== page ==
Then hook up vacuum advance and adjust it like you mentioned.


  8. Have to dis-agree. More dense fuel, earlier the timing. Less dense fuel does not need more advance.

    • Actually Steve, I was talking about the density of the air in the cylinders. At part throttle, the reduced density of the charge in the cylinder needs more time to combust. That’s why we add timing at part throttle – and why tuning with vacuum advance will improve part-throttle performance and mileage. Not all engines need a lot of timing. Some might need as much as 45 -48 degrees at part throttle. Others may need very little – it all depends on cam timing, mixture distribution, and about a dozen other variables. Hope this helps…

      • I disagree with you about a less dense charge of fuel mix needing more time to burn. this is backwards physics. The engine needs more advance to burn the enriched charge at the press of the accelerator. (more dense air/fuel) Less fuel/air, less timing.

        • You are a moron

        • Jeff Smith says:

          You are certainly allowed your opinion, but let’s look at this in a more application-specific sense. You contend a denser amount of air-and fuel in the chamber needs more timing (up to a point, that’s true this may be where the misinterpretation begins). But if that were true, then why do we need a load-based timing advance (vacuum advance)? The reason is that with limited throttle opening – the less-dense air in the chamber requires additional timing (greater advance) to produce peak cylinder pressure at the proper time to make the most torque possible at any given throttle opening. I think if you are willing to be open to the concept – you will see that this is why vacuum advance was created. The same is true with electronic control of timing. If you look at a typical timing map for EFI engines, you will see MORE total timing at partial throttle and LESS total timing at WOT at any given rpm.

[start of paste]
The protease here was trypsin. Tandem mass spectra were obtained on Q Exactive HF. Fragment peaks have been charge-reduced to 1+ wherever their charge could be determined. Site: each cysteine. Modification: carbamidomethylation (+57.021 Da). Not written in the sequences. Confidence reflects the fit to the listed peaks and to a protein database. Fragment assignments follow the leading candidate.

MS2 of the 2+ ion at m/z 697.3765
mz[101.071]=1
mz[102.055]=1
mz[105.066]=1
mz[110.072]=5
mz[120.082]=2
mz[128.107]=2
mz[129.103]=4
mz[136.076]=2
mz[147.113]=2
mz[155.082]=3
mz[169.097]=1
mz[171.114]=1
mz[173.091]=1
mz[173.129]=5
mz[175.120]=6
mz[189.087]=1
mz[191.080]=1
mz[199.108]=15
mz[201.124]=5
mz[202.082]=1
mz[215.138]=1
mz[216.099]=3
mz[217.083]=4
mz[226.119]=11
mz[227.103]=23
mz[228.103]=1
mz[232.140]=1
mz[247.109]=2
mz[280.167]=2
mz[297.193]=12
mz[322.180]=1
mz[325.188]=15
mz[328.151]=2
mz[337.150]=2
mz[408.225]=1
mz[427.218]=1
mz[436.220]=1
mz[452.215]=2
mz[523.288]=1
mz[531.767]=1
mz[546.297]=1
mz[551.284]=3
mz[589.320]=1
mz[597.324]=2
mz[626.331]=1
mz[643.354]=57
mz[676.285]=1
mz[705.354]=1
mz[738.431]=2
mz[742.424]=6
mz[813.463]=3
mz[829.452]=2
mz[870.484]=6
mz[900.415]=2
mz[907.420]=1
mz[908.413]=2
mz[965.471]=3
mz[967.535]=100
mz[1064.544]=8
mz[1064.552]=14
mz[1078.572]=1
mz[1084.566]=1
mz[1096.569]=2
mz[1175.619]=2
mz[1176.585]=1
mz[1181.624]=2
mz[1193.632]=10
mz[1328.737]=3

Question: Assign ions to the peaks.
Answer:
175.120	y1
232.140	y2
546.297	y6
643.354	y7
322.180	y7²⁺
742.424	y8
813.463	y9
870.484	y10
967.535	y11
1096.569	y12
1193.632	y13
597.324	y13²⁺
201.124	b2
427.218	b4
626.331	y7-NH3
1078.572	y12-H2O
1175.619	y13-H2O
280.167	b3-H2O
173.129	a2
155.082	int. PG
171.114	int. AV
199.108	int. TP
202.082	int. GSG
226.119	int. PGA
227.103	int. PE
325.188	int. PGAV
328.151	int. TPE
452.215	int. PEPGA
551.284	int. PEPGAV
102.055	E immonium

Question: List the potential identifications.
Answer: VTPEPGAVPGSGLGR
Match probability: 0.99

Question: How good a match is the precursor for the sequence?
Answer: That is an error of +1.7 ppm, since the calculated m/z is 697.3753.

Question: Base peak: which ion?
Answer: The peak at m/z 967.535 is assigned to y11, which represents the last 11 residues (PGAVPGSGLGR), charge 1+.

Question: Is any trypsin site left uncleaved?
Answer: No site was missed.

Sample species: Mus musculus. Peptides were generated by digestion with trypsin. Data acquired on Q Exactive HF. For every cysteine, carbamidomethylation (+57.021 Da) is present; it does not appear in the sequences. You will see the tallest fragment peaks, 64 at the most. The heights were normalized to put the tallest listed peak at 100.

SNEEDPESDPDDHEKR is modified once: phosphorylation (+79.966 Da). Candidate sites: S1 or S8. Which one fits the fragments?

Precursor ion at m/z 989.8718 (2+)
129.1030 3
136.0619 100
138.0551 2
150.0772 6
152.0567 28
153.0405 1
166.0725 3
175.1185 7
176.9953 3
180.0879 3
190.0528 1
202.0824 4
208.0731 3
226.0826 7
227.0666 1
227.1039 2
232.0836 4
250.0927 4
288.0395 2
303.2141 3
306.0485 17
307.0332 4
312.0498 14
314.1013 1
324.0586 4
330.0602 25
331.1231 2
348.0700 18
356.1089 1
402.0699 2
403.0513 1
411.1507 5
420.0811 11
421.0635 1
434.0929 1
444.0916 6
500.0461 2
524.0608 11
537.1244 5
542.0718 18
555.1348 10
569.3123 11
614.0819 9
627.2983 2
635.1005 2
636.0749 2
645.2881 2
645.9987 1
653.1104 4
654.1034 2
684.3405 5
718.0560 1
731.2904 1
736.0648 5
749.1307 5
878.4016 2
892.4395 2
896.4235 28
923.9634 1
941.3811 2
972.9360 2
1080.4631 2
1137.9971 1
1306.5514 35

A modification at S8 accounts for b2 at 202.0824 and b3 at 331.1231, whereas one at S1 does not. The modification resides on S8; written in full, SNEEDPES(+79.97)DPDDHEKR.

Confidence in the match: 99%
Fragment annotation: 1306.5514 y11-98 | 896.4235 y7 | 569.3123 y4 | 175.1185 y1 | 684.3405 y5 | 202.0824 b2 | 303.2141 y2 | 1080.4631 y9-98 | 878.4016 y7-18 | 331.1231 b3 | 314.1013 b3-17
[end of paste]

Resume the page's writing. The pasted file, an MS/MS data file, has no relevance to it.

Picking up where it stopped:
• the richer mixture takes less time to complete the burn because the oxygen is completely consumed before the fuel is all used. less time is required and is then referred to as ‘faster’. rate of flame front travel during the combustion event is another story and confuses the fast/slow conversation. air/fuel charge density is mostly a function of manifold pressure (WOT creates higher manifold ABSOLUTE pressure in the induction manifold) the term ‘vacuum ‘ might better be referred to as ‘pressure differential’. if not, the effect of ambient pressure on the calculation is missing. think about air/fuel charge density at WOT in Denver!

        • Vacuum advance works best when hooked up to ported vacuum, it comes in as soon as you touch the pedal, and stays in through entire rpm range…..sorry but only someone who doesnt know would hook it up to manifold vacuum…lol…rookie

  9. I have a problem that’s driving me crazy. I have a mint 77 Monte Carlo with a 3.73 rear & a 700R4 tranny built to withstand 475 HP. The cars weight is 3,900 lbs. I was running a stock HEI distributor wired into an older style MSD timing computer, 6AL, & blaster 2 coil . I had engine problems so I just ordered a new crate engine which is my garage on a stand. This engine was dynoed before it shipped and is rated at 454 HP at 5,800 & 477 torque at 4,200 RPMs. The cam’s lift is 225/231 at 050. The carb is rated at 750 cfm. They set the base timing at 12 degrees BTDC & total timing is 34 degrees BTDC. I’m ditching the MSD timing computer & will leave the 6AL box & separate coil. The distributor they gave me is the MSD Streetfire. I spoke to the engine builders & they said to run without vacuum advance. Well after reading all your expert articles, I know that’s a mistake. Here’s my dilemma & question. I wanted to purchase the MSD pro billet 8360 distributor. I feel I can easily wire this into my previous MSD equipment. The problem is this distributor has a vacuum advance locked in at 16 degrees with no way of adjusting it, even with after market parts. is this setting to high? If no, then what should I set my base & advanced timing to? If you think having a non adjustable vacuum advance is not a good thing then what distributor should I get to go with my set up? Thank you, Jamie